How Does an Analog Tachometer Work?
tachometer of modern bike image by Oleg Mitiukhin from Fotolia.com
A tachometer is a gauge for indicating the rotational speed of a car's engine. Traditional mechanical tachometers had an analogue needle to indicate engine RPM. Some modern electronic instruments also use an analogue needle rather than a digital display.
The operation of a mechanical tachometer is similar to that of a mechanical speedometer. A flexible cable with a rotating shaft connects a moving part in the engine or transmission to the gauge. Inside the instrument, the rotating shaft controls the position of a needle to indicate the engine speed.
- A tachometer is a gauge for indicating the rotational speed of a car's engine.
- Inside the instrument, the rotating shaft controls the position of a needle to indicate the engine speed.
Principle of Operation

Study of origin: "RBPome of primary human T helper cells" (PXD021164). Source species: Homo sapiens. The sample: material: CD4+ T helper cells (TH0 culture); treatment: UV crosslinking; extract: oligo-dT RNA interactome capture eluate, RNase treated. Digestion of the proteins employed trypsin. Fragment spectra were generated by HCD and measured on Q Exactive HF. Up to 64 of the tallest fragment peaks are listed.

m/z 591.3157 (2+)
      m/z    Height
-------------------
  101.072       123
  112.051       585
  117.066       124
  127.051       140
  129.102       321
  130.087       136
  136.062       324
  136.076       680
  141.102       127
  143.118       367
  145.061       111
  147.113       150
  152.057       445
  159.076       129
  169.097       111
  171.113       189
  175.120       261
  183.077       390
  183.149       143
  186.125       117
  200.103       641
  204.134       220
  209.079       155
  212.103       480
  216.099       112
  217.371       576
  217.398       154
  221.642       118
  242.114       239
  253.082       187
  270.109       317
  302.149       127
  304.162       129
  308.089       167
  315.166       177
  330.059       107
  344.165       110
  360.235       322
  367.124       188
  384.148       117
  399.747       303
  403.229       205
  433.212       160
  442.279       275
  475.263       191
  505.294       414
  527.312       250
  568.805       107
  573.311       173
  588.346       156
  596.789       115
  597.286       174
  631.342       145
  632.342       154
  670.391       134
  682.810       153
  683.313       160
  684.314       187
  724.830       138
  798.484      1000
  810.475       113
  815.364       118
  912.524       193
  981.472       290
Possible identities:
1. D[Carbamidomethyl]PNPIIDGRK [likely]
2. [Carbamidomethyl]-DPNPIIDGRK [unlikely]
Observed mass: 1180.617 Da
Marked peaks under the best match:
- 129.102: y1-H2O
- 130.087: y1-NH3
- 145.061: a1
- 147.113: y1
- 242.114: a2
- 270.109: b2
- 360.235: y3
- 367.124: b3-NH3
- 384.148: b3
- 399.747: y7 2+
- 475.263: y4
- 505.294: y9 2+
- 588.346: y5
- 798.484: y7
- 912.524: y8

The heart of a mechanical tachometer is an eddy current sensor that contains a movable magnet driven by the rotating input shaft. The spinning magnet in the sensor imparts a force on the indicator needle proportional to the engine speed, while a spring counteracts the sensor force.
An electronic tachometer uses a magnetic pickup positioned near a rotating engine part to produce electrical pulses at a frequency proportional to the engine speed. Circuitry in the meter converts the pulse frequency for display of engine RPM using an analogue needle or a digital readout.
Don Patton began writing after retiring from an engineering career in 2006. He holds a Bachelor of Science in electrical engineering from the University of California at Berkeley and continued with graduate study in software engineering.